Sunday, August 18, 2013

That Time I Lived Through a Revolution

There is no fancy angle here. No narrative from my past, no interesting anecdote to grab your attention. My feelings are too mixed-up to produce anything well written or thoughtful. I am too sad to be hopeful, too afraid to be confident, and too amazed to be descriptive. No matter how I write this, it will not do Egypt justice. And justice has been denied to Egypt for so long, that I almost did not write this at all.

We planned for June 30. As the Tamarod protesters gathered in Tahrir, we stocked up on groceries and kept track of each other. The night before, I locked my front door and charged my phone. Very little violence erupted from those protests. The thorough planning, mostly by young adults frustrated with a religious government, helped make the June 30 protests appear celebratory and demanding at the same time. A couple days later, when the military declared their support for the Egyptian majority, Emily and I walked down the street clutching recently purchased Egyptian flags and smiling at the celebration happening around us. The day the military removed Morsi from power, we gathered in my apartment to watch the news and then moved to Emily’s 14th-story terrace to observe the rejoicing spilling into the streets. We were prepared for it to get scary, but it never did. Aside from a few isolated incidents, the second revolution seemed successful. I was impressed with the petitions, protests and dedication of the millions of people throughout Egypt.

It soon became apparent that the Muslim Brotherhood was not going down without a fight. They had worked too hard, and for too long, to make Egypt an Islamic state. They appealed to the West’s sympathy by crying about democracy, military coup and free, fair elections. They made demands and continued to refuse to negotiate (which they had been doing for months). They acted like children, and eventually, the military and Morsi opposition started treating them as such. The public and media stopped taking them seriously. The nation started to progress without them.

Perhaps this was the mistake we made. Not just the opposition, not just the Egyptian military, but also the media and the Western world. Maybe we underestimated them a bit, and their willingness to fight, and worse, die for their cause. Could this have been prevented with a stronger hand in the beginning? Were there peaceful ways to appease them before they took to the streets with weapons?

When I left Egypt briefly to meet my parents in Spain for a week at the beginning of July, I was excited and energized by my international home. Political protest is so admirable, and here was a movement that had successfully overthrown not one but two oppressive governments. I had so much hope in a future in Egypt without religion preceding common sense. The rest of the summer, in a hippie ocean village at the tip of the Sinai Peninsula, I felt proud and safe, confident that the pro-Morsi sit-ins would eventually dissolve and I could truly be a part of a new Egypt. Though tourism was low, and Dahab lacked commerce, Ramadan passed without incident. Protests continued on both sides but I was never worried about returning to Cairo. I was even a little excited to get back to my apartment, start fresh a new school year, and meet the incoming teachers I with whom I had only corresponded over the internet.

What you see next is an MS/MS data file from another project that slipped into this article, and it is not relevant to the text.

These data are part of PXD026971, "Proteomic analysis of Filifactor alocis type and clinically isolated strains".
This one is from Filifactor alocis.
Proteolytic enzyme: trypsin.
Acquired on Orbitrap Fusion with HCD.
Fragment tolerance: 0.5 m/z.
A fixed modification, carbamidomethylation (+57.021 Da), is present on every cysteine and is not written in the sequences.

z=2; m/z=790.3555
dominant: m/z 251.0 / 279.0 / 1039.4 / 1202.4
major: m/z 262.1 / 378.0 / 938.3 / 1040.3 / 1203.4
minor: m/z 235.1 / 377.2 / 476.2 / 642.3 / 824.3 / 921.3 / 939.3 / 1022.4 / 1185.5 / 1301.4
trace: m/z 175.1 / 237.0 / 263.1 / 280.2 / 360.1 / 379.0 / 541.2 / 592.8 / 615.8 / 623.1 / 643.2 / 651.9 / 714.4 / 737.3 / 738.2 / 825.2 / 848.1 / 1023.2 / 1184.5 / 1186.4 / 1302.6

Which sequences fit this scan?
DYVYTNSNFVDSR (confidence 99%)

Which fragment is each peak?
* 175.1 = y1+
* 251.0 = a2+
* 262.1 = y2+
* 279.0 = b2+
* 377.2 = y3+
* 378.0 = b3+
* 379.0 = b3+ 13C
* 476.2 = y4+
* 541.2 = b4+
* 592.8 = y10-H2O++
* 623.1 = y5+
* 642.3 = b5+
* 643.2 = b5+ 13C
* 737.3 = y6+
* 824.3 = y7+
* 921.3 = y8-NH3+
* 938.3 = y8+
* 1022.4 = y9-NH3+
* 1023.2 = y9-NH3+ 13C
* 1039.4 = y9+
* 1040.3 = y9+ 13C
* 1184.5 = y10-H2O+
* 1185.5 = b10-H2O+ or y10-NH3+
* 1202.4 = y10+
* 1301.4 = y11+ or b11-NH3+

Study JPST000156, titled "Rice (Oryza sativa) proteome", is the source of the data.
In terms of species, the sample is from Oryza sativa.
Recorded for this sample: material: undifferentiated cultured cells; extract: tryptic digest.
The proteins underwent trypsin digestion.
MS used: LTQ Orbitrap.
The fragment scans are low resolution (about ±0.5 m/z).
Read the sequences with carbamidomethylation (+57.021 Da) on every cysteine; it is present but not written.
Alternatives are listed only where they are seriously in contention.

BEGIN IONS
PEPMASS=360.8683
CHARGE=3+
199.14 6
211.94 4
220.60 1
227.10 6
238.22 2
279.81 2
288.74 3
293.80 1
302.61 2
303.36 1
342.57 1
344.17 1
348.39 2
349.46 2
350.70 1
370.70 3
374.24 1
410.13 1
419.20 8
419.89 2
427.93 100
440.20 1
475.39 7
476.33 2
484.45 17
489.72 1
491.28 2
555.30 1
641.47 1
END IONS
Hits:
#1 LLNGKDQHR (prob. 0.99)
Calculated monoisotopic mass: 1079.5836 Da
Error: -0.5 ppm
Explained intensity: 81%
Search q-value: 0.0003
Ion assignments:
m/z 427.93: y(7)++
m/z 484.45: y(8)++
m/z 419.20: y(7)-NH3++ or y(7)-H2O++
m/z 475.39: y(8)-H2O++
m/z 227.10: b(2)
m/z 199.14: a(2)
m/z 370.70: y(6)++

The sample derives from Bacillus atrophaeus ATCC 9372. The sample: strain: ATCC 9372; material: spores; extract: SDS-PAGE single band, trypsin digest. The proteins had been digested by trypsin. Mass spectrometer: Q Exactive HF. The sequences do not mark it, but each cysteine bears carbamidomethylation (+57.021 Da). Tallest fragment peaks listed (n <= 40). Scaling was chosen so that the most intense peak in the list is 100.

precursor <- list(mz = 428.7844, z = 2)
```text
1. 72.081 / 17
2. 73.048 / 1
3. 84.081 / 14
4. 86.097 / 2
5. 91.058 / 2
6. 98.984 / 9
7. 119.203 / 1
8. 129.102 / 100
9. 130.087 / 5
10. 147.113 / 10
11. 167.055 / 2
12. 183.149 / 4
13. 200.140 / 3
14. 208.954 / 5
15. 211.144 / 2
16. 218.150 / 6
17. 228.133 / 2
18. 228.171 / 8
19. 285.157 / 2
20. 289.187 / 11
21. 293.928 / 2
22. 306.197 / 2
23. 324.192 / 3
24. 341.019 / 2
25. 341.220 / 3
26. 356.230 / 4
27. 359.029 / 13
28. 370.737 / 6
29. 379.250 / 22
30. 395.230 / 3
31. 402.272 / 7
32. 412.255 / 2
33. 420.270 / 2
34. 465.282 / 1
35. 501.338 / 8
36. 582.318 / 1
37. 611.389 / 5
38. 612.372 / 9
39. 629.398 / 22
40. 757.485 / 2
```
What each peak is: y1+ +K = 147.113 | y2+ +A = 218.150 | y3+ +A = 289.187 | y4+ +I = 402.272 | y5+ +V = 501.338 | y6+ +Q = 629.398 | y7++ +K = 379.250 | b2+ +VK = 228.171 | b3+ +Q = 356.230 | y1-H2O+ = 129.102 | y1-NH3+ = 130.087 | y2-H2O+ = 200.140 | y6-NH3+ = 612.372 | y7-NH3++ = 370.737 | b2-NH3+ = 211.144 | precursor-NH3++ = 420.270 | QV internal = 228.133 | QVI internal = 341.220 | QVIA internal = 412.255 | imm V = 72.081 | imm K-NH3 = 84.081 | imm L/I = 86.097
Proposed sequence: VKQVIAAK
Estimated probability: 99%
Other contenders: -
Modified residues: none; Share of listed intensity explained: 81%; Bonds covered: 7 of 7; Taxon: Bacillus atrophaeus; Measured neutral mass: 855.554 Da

I returned to Cairo early morning, August 13. Later that day, I went to the spa and on a leisurely grocery shop. Feeling tired, I left before acquiring enough groceries, figuring I would finish the next day. The 14th, I was supposed to meet Emily at 10:00 a.m. to run errands. I overslept, and when she called me, I awoke to chanting protesters in the background, who she could hear from the rooftop of her 14-story building.

And then the news flooded in, faster than my Twitter-following mind could digest it. The military had cleared the sit-ins, which seemed effective until they relocated to Mostafa Mahmoud Mosque, about two kilometers from my apartment. A few hours passed. People started to die. A few more hours passed. I heard gunshots.

I stayed inside for more than two days (a privileged confinement, with fast Internet, Wii, television and cell phone service). Eventually I closed Facebook and Twitter, unable to read about where some of the bullets I heard were landing. Churches burned. People cried. The Brotherhood stood firm. I kept thinking of a quote I heard on a television program, about religious extremists, living with expectations and ideals of the 8th century, but weapons of the 21st. They don’t mix well.